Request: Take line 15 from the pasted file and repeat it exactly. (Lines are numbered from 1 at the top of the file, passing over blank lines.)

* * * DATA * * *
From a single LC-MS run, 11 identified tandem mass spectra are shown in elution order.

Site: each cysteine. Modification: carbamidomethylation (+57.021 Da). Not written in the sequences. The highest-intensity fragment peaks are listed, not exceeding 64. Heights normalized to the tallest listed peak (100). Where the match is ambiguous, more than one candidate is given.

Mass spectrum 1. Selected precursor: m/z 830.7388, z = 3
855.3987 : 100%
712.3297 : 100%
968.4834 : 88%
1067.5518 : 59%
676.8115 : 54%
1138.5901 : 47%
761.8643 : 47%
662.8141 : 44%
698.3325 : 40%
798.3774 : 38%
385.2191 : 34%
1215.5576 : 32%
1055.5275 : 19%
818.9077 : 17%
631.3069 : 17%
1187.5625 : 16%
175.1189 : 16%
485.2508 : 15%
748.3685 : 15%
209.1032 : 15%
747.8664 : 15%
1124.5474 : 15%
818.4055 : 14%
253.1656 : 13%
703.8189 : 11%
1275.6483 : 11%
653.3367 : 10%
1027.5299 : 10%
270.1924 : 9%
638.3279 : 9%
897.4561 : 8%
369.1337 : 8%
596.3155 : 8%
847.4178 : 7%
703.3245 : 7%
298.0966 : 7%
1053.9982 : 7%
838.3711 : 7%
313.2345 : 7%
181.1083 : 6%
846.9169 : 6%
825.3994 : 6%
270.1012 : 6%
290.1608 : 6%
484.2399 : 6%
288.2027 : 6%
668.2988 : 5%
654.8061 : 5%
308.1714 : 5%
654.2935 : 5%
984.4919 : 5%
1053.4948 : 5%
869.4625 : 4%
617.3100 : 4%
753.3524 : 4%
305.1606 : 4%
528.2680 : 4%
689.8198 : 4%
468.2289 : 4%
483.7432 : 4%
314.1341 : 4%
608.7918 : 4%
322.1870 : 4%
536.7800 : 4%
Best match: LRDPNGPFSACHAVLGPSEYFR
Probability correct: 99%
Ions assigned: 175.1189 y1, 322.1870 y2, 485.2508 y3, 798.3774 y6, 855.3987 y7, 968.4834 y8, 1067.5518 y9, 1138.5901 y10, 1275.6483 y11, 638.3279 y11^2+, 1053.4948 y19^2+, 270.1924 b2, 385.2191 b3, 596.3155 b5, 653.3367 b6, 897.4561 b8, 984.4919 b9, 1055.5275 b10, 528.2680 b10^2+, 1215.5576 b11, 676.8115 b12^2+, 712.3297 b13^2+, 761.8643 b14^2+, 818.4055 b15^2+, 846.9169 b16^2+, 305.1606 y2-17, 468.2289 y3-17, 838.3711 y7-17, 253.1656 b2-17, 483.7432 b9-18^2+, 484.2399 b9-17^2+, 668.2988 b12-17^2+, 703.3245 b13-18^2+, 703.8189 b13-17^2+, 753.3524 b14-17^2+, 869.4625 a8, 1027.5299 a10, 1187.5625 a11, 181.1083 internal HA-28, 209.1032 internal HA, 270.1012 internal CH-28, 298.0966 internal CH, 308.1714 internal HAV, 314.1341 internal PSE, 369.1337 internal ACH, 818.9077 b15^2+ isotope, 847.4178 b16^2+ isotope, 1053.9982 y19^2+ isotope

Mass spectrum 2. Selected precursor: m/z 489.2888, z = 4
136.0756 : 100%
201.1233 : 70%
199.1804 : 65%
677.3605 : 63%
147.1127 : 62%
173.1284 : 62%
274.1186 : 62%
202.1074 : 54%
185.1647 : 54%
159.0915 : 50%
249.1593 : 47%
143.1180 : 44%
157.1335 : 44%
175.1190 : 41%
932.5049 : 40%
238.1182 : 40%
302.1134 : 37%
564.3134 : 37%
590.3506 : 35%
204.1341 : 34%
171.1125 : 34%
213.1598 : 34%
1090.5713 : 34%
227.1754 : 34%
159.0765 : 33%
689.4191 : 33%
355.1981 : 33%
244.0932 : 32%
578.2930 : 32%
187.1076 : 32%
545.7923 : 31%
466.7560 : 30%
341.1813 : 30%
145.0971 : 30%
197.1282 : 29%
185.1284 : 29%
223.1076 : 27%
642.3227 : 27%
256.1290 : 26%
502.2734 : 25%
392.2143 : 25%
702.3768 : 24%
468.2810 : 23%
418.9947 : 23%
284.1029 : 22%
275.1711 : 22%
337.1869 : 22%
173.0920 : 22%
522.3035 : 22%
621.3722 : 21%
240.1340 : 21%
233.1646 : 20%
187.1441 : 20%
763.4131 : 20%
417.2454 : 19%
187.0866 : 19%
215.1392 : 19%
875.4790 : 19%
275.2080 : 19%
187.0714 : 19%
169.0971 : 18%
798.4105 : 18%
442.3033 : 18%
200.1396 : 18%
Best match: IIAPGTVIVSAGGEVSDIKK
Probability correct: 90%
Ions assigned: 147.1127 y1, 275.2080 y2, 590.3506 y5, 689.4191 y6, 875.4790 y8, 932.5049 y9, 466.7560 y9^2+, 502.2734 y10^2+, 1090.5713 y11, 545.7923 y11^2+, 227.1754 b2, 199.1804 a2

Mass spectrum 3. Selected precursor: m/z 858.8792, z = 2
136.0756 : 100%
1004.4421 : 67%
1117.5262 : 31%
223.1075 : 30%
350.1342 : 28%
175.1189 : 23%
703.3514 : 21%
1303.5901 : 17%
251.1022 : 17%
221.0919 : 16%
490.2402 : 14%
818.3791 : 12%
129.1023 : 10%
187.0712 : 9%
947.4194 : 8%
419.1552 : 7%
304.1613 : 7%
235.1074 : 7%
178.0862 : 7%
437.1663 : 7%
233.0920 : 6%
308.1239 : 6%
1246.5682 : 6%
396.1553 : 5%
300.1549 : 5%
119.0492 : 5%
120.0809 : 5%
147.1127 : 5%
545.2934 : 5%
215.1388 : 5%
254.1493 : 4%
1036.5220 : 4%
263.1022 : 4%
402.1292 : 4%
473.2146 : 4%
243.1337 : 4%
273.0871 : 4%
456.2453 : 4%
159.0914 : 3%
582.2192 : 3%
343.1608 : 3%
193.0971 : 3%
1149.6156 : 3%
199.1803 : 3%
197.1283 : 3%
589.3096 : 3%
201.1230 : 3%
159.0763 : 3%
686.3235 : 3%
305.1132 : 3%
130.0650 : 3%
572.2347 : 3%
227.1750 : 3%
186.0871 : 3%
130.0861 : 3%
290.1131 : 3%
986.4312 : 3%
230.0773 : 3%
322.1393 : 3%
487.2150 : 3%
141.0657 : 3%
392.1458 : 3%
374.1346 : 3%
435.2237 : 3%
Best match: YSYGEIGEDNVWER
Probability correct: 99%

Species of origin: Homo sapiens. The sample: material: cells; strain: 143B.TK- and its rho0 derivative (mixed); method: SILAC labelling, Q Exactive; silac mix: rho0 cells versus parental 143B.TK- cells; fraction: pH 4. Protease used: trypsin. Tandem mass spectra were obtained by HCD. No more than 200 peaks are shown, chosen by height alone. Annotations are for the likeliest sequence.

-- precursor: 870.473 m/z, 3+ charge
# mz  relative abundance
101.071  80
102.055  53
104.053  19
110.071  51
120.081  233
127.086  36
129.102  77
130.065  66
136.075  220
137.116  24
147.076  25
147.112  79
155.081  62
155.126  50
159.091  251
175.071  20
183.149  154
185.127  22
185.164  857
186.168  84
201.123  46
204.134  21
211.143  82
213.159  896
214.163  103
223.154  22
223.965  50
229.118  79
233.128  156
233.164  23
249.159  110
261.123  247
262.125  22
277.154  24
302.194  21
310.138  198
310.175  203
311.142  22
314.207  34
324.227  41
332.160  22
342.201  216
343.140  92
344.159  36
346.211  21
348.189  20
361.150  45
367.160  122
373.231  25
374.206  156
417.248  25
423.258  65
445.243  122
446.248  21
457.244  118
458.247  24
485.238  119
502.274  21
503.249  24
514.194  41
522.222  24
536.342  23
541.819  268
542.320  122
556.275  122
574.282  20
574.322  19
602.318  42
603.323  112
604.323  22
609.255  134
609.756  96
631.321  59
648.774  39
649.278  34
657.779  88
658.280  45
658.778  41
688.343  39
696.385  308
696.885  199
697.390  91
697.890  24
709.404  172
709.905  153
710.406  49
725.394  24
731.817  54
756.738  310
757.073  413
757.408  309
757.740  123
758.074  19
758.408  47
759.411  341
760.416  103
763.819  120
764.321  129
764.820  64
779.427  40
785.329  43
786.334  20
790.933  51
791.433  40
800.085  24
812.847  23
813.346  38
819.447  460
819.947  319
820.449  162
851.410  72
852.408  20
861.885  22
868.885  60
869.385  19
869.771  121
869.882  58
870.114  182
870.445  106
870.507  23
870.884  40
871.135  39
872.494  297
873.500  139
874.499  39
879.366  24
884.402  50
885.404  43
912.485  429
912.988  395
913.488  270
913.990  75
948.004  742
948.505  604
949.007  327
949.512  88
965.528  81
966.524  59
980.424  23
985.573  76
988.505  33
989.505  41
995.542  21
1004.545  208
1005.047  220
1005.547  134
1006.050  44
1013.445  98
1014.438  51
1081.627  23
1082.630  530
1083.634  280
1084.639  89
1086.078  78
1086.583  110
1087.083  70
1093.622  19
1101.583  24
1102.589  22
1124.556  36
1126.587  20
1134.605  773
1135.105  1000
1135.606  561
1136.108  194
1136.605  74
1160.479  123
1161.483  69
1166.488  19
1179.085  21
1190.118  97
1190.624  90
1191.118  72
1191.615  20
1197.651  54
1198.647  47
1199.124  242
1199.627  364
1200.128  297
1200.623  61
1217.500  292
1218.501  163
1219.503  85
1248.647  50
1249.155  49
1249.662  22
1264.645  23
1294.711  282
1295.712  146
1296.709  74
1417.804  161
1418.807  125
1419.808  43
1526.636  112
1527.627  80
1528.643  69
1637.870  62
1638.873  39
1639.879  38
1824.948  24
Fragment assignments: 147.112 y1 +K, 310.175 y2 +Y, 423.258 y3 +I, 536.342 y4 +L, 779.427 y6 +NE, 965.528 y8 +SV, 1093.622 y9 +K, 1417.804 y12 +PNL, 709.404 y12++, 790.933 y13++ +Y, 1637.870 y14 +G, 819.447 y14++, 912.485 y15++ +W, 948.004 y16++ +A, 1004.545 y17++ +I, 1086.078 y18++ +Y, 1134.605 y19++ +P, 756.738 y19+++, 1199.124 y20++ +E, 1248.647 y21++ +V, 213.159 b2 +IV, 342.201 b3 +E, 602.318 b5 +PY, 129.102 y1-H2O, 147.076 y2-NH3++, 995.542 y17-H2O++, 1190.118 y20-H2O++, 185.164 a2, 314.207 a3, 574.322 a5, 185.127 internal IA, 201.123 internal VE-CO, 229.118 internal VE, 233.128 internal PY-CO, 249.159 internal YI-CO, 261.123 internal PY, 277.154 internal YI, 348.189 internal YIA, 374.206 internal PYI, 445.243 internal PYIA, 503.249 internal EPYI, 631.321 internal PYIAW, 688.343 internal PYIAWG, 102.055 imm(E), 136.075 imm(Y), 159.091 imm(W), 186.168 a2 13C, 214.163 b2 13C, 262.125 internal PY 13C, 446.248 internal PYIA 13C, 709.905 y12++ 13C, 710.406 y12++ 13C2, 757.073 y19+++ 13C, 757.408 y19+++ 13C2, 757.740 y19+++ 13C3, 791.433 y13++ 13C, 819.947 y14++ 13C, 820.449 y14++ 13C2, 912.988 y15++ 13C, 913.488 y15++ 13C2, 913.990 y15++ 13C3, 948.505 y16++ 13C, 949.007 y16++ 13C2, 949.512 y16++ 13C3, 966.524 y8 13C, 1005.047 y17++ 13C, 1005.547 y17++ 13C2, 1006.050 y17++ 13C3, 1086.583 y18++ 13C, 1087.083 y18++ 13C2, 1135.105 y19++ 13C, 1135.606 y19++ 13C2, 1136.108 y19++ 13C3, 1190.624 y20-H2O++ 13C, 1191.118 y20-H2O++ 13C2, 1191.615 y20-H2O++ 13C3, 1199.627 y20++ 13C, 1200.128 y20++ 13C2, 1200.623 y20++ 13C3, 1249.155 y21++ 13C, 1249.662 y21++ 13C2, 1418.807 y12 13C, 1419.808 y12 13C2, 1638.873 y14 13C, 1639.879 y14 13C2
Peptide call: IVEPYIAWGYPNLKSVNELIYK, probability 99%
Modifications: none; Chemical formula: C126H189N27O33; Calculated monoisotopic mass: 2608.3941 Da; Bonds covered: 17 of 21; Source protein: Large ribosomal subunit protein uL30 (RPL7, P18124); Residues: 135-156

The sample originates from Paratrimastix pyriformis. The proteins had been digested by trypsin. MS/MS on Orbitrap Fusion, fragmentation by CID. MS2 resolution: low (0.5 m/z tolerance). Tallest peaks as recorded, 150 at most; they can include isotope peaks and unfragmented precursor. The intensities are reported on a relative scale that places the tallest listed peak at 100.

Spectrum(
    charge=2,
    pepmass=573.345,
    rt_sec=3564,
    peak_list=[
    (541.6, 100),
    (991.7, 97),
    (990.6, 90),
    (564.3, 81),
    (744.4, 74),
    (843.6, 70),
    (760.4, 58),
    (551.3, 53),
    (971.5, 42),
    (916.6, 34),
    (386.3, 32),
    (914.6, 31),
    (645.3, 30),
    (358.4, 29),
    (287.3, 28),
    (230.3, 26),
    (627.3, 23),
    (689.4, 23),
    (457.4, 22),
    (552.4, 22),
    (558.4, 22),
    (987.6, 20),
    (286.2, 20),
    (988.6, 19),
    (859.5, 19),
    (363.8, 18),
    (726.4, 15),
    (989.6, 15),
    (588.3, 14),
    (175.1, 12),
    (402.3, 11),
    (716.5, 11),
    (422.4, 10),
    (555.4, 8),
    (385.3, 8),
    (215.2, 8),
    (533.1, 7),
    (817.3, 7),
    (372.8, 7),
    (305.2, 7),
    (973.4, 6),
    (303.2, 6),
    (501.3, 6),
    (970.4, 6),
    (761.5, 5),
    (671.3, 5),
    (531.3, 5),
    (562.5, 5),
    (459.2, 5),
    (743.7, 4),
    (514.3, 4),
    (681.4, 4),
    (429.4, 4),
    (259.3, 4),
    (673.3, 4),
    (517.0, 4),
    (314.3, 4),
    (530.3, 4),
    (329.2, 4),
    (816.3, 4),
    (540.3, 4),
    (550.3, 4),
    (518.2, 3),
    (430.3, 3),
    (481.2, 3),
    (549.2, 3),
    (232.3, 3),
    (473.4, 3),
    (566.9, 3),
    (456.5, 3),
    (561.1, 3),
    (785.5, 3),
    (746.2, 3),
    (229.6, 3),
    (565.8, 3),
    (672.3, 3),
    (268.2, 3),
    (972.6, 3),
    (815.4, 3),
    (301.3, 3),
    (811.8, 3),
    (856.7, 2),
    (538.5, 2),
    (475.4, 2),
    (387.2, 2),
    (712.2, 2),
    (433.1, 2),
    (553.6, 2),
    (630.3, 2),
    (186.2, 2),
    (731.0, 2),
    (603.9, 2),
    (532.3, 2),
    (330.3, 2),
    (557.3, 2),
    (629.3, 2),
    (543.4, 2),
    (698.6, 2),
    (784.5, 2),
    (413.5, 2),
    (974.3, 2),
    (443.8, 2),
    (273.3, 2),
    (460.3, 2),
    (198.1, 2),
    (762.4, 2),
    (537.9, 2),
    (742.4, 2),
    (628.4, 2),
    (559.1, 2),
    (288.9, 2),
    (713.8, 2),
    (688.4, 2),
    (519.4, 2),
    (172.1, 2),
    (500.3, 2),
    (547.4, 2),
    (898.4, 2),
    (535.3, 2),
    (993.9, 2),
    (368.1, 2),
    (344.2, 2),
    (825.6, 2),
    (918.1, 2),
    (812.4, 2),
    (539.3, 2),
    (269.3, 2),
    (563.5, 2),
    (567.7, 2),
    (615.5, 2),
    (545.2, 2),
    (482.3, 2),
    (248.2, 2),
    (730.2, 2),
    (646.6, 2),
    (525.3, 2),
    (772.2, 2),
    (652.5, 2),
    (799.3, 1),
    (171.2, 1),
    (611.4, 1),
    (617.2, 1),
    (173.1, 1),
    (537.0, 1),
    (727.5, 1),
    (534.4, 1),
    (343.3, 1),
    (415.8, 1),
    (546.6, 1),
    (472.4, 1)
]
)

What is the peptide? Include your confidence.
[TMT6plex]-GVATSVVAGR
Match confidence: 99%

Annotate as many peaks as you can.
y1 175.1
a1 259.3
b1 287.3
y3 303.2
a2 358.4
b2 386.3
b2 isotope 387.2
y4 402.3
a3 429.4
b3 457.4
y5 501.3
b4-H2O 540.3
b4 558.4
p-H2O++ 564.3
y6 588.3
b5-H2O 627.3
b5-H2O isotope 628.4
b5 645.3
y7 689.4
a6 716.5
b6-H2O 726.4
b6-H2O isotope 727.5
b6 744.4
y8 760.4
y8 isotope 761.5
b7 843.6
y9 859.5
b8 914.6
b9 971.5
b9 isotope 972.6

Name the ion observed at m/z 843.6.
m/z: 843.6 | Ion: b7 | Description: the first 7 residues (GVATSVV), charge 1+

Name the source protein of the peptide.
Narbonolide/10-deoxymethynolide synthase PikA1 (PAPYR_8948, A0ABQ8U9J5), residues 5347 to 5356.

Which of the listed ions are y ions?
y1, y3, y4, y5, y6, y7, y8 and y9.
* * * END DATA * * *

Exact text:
1215.5576 : 32%